‘Dear Tommie . . . I’ve spent most of my life searching for you. I believe you are my daughter.’
Just after her father’s death, Tommie receives a letter from a stranger. The woman claims that Tommie is her biological daughter, kidnapped as a baby over thirty years ago.
Then she is approached by a journalist who claims to know about her past. But can she trust him?
Unsure what to believe, Tommie sets out to discover the truth about her identity. As explosive secrets emerge, she realises it’s not just her life that’s in danger . . .
I have very mixed feelings about this book, but I have literally just finished it and thought I’d write this straight away so I don’t forget anything.
For most of this book, I was fairly confused. There was so many characters, and so many different story lines, and details, and questions about different things, that for a lot of the time I felt like my attention was being dragged in too many directions.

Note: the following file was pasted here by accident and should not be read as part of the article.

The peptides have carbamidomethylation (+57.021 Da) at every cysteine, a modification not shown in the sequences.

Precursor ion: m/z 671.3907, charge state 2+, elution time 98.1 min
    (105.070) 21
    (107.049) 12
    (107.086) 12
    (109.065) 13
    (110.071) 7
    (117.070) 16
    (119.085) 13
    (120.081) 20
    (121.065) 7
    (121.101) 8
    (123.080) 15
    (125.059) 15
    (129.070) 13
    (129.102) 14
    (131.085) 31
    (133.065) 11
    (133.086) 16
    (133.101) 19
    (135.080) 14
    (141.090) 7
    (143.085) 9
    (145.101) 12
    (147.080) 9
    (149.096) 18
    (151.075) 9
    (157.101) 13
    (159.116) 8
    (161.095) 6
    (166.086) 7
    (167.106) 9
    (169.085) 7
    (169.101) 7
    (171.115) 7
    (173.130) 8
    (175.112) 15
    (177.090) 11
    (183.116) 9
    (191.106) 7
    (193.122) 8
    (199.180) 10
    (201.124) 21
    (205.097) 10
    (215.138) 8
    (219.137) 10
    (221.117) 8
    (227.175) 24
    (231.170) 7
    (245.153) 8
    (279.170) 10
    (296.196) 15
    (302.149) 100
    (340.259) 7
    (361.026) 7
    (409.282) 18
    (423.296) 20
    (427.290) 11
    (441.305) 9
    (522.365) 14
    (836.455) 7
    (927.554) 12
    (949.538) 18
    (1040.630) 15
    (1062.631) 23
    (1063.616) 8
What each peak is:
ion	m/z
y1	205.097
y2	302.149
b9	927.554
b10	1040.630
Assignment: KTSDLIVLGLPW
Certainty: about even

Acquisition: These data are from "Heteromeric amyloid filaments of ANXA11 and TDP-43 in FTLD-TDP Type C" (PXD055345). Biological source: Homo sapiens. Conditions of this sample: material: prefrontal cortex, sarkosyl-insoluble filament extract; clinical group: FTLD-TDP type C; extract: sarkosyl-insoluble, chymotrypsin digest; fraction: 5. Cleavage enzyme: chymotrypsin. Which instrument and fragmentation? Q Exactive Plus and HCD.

There was so many times I felt that I was going to turn the last page of this book (metaphorically, for I was reading on a kindle) and still have unanswered questions. Whenever Tommie had the chance to ask questions, to get answers, she always seemed to be asking the wrong questions – in my opinion anyway. Was that really the most important thing you could be asking right now? You’re time is limited, and this is what you’re focusing on?
And everything seemed too easy. Her father had this contact at this newspaper, and he had these hacker friends, and her ex-boyfriend, who is suddenly, conveniently back on the scene, knows all these people who can get them access to all these kinds of places. Do Sheriffs really just take anybody to old crime scenes, find out their not really reporters and still give them all the details about it? Is there no confidentiality?
That being said, I was suitably satisfied with how the novel ended, and all the loose ends were tied up. Everything made sense, everything was connected and tied in with everything else, and I thought it came together nicely. None of the outcomes were things that I’d expected to happen, and so I wasn’t disappointed by the predictability of the plot.
This is the second book I’ve read by Heaberlin, the first being Black-Eyed Susans, and I think I will definitely checking out some more of hers.